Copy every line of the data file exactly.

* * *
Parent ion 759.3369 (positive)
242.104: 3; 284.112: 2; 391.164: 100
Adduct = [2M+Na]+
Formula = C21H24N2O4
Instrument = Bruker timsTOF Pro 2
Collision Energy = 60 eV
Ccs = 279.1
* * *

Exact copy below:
Parent ion 759.3369 (positive)
242.104: 3; 284.112: 2; 391.164: 100
Adduct = [2M+Na]+
Formula = C21H24N2O4
Instrument = Bruker timsTOF Pro 2
Collision Energy = 60 eV
Ccs = 279.1